The Banco Bibao Tower is conceived as a bridge with two massive steel reinforced concrete columns and seven post-tensioned concrete slabs cantilevering from them. The space in between these two main supports is defined by the space required to avoid punching through the underground tunnels crossing the site. At the same time each column is composed of two asymmetrical “I” sections distant enough as to create the lift lobbies in between. Six of the seven post-tensioned slabs receive the weight of the five levels built using a steel structure above them. The seventh becomes the roof and supports everything on it.

This approach to solving the structure with such a big gesture - a strategy more commonly found in infrastructure projects - brings the design of this building in close relationship with the work of Le Corbusier, Kenzo Tange and the Japanese Metabolists or even the futuristic proposals of Archigram. Considering the fact that Oiza was an indomitable studious of anything and everything around him, it is nearly impossible that these associations are a mere coincidence.  

Each façade was treated in response to its orientation. Free glass on the north, a cantilever protected the glass both in the east and south facades. The west face of the building presents second layer of green tinted glass that protects the inner one, offering shade and diminishing the solar gains of the internal space.

A flexible building

The image of the building is left to the honest expression of its spatial arrangement and the aesthetic qualities of the corten steel in combination with the brown tinted curtain wall. The sequence of typical office floors, the opaque plantroom levels and the higher floors where the post-tensioned slabs reside confer the building with a delicate and sophisticated rhythm.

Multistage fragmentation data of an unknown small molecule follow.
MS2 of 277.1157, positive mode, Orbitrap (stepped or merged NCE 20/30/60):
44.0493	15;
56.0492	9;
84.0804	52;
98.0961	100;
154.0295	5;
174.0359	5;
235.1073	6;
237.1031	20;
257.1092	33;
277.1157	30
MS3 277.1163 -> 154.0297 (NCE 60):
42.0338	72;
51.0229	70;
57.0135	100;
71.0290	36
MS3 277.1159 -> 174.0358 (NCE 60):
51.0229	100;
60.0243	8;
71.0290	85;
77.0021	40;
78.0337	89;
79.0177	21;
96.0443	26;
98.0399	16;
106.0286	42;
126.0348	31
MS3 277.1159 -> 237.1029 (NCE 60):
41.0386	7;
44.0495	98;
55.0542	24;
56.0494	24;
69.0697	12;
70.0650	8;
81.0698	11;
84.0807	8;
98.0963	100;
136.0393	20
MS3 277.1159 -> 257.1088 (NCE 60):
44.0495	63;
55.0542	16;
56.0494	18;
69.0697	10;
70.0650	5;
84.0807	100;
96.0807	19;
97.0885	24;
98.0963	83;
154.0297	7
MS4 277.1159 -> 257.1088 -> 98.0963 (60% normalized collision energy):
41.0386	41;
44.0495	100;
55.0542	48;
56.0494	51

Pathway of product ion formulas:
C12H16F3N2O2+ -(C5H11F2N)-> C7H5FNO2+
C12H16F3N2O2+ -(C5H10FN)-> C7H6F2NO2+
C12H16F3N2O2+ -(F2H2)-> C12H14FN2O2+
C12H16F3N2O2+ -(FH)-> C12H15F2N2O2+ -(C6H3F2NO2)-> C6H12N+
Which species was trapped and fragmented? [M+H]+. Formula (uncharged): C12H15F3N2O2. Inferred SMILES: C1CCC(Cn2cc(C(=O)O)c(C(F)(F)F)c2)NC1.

The office floors, with their orthogonal grid of small steel columns can cater for virtually any office space layout that one can imagine. While the special and higher intermediate floors, completely deprived of columns materialize the dream of the continuous free plan. The building was conceived ready to stand the test of time and adapt to any future use that it may be required to cater for.

Designed ahead of its time - from headquarter to multi-tenant building

In the year 2000, nineteen years after its completion, the Banco Bibao Tower was declared BIC - asset of cultural interest from its acronym in Spanish – amidst the rumours of the possibility of it being demolished so the tower could remain as one of the city skyline symbols.

More recently, in 2018, the architecture studio Arquimania, lead by Antonio Ruiz Barbarin, was commissioned with the task to refurbish the building and turn it into a multi-tenanted office space.  According to Barbarin their main task resided in bringing back the building to its original state, stripping it off the multiple layers of past interventions that had been done without respecting the original design.

Without any technological improvement other than the restoration of the original mechanical ventilation system – which used fan coil units, cutting edge technology at the time of its construction – Castellana 81, as it is known today, has been able to achieve a LEED Platinum and Well accreditations.  A clear demonstration of the forward thinking embedded in its original design.